Astronomy Picture of the Day

Discover the cosmos! Each day a different image or photograph of our fascinating universe is featured, along with a brief explanation written by a professional astronomer.

June 15, 1998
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NGC 4314: A Nuclear Starburst Ring
Credit: G. F. Benedict (U. Texas) et al., WFPC2, HST, NASA

Explanation: Is this old galaxy up to new tricks? The barred spiral galaxy NGC 4314 is billions of years old, but its appearance has changed markedly over just the past few millions of years. During that time, a nuclear ring of bright young stars has been evolving. The inset picture of NGC 4314 taken by McDonald Observatory shows the whole galaxy and boxes the small region around the core imaged by the Hubble Space Telescope. This inner region appears much like a miniature spiral galaxy itself, complete with dust lanes and spiral arms, even though it is only a few thousand light-years across. Further study of NGC 4314 might help astronomers understand how the inner and outer parts of this galaxy interact, and what caused this unusual ring of star formation.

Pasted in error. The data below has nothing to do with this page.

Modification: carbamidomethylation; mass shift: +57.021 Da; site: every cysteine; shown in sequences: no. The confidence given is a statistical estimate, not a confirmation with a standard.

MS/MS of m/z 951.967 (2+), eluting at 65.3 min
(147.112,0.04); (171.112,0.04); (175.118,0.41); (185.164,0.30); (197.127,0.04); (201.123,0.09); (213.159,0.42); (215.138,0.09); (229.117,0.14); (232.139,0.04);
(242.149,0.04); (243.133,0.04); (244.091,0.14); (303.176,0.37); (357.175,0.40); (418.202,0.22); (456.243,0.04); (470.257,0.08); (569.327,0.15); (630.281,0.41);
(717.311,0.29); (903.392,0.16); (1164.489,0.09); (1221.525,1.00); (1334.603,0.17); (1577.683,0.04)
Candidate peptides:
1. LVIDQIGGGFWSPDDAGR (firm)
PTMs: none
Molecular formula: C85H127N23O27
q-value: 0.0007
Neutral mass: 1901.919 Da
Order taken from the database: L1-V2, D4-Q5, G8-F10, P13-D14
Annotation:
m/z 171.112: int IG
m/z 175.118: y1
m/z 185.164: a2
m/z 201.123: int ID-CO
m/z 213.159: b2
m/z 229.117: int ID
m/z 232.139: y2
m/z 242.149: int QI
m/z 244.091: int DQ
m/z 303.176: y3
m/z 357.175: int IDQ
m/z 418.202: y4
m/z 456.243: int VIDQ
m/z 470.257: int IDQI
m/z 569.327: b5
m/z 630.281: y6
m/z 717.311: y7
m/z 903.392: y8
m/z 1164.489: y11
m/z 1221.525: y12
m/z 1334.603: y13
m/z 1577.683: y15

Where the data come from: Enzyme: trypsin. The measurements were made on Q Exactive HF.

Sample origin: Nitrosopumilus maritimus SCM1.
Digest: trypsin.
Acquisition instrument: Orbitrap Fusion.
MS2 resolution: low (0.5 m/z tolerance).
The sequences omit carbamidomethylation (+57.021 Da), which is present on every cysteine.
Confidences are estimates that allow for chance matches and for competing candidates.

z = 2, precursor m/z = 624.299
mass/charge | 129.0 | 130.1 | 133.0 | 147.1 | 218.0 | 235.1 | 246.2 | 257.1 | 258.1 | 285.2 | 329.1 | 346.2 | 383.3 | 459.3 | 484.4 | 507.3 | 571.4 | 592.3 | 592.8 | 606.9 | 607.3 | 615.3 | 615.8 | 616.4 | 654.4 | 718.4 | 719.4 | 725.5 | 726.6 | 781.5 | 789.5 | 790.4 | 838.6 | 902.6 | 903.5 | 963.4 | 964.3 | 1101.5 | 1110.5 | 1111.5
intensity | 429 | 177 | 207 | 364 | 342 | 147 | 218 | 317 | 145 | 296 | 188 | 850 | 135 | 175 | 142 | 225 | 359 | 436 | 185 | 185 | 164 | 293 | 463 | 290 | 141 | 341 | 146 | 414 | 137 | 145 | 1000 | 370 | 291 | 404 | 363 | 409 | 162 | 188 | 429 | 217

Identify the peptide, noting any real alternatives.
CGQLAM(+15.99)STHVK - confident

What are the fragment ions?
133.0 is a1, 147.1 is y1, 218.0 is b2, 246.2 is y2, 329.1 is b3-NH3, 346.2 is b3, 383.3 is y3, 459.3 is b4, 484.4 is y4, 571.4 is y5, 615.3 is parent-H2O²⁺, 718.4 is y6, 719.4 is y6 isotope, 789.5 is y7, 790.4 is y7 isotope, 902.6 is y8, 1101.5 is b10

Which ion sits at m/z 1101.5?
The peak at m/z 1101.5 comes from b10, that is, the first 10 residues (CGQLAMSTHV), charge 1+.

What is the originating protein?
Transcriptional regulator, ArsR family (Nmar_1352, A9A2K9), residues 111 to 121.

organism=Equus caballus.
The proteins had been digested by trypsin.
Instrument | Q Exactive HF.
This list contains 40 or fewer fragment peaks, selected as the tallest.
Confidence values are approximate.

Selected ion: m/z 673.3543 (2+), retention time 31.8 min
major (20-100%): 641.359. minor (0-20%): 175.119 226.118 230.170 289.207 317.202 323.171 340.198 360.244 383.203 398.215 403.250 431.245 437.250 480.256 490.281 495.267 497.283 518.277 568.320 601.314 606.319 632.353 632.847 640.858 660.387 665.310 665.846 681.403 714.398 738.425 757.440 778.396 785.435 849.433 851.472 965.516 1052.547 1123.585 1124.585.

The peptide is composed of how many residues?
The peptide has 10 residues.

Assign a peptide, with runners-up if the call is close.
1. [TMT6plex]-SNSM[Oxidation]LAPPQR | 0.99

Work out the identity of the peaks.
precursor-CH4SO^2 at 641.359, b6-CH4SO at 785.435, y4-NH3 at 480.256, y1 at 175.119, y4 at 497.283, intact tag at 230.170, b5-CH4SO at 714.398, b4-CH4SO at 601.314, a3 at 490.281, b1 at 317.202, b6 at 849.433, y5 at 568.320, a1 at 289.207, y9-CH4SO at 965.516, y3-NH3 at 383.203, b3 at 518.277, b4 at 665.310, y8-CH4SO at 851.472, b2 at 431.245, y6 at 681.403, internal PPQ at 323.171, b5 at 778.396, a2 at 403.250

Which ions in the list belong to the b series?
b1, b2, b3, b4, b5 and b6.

Tomorrow's picture: An Active Region on the Sun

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Authors & editors: Robert Nemiroff (MTU) & Jerry Bonnell (USRA)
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